I stopped reading Detective Comics a long time ago. I was never really into it. Mostly because I started reading comics in the ‘90s, and anyone who read comics in the ‘90s can tell you that they were terrible. Green Lantern went crazy and murdered everyone, Superman died, Batman was crippled, and Spider-Man was a clone. Oh, and there were belts, shoulder pads, and needless accessories everywhere. For a while, it really did seem like we were living in the darkest timeline.
But my other issue with Batman comics is that the primary audience for Batman prefers him to be a deranged sociopath. One who displays zero emotion and never smiles. That’s not the Batman for me. I liked the one from the animated series where he watched It’s A Wonderful Life every Christmas.
So yesterday, in my announcement that I was taking over SocialTimes, I mentioned that I’m a growth hacker. I have a lot of problems with this term, but unlike “content marketing specialist”, “inbound marketing expert”, or “social media guru”, “growth hacker” actually refers to something new in marketing.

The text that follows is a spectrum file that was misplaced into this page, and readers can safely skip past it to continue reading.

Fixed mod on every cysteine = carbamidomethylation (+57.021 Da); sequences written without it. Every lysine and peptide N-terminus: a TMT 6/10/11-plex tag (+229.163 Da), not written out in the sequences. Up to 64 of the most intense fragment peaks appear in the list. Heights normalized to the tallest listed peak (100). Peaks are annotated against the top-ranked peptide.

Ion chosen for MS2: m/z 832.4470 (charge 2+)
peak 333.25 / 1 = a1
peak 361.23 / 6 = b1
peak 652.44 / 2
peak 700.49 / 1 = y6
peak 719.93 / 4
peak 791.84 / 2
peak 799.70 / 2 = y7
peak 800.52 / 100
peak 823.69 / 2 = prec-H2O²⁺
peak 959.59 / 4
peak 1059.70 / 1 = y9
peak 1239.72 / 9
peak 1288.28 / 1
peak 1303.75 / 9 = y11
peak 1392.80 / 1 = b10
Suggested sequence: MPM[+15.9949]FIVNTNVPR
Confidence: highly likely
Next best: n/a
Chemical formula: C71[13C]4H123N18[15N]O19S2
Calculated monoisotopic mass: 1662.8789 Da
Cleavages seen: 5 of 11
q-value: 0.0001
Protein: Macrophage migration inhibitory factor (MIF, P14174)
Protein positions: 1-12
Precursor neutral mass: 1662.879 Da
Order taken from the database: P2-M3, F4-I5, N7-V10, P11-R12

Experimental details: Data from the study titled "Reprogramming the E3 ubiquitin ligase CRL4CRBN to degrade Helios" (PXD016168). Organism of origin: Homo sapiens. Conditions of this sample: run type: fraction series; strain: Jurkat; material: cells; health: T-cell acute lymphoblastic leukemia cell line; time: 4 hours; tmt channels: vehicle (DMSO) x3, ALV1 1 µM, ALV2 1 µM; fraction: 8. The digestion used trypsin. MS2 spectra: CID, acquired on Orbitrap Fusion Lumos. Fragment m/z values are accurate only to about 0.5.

The problem with “growth hacker” is that the term is embroiled in a civil war. On one side, you have the engineers who coined the term. To them, a growth hacker is someone who is right-brained, knows how to do the coding themselves, and it refers to a specific set of practices and processes that apply only to software companies.
On the other side, you have the marketers who argue growth hacking isn’t a new thing, can apply to everyone, and that it occurs only at the early stage of the marketing process.
Who ultimately wins that war doesn’t matter. What matters is that, for the purposes of this column, I develop a definition you and I can work with. I also think that both sides in the civil war are mostly wrong. The folks in Silicon Valley are right in the sense that the potential growth path of the product is something that needs to be thought out first. This is true. If your product isn’t awesome, nobody’s going to want to tell their friends about it. So you can’t just graft the growth hacking strategies onto your product later and expect results.
The engineers are wrong on everything else though. You don’t need to be a coder because that’s something you can outsource for cheap. You don’t need to be right-brained because that can actually be a hinderance if you let yourself get lost in the numbers. The practices of growth hacking also aren’t limited to startups. In fact, a lot of the growth hacking “success” those startups have experienced have more to do with offline phenomena and behavioral psychology. We’ll get into that more in a future post.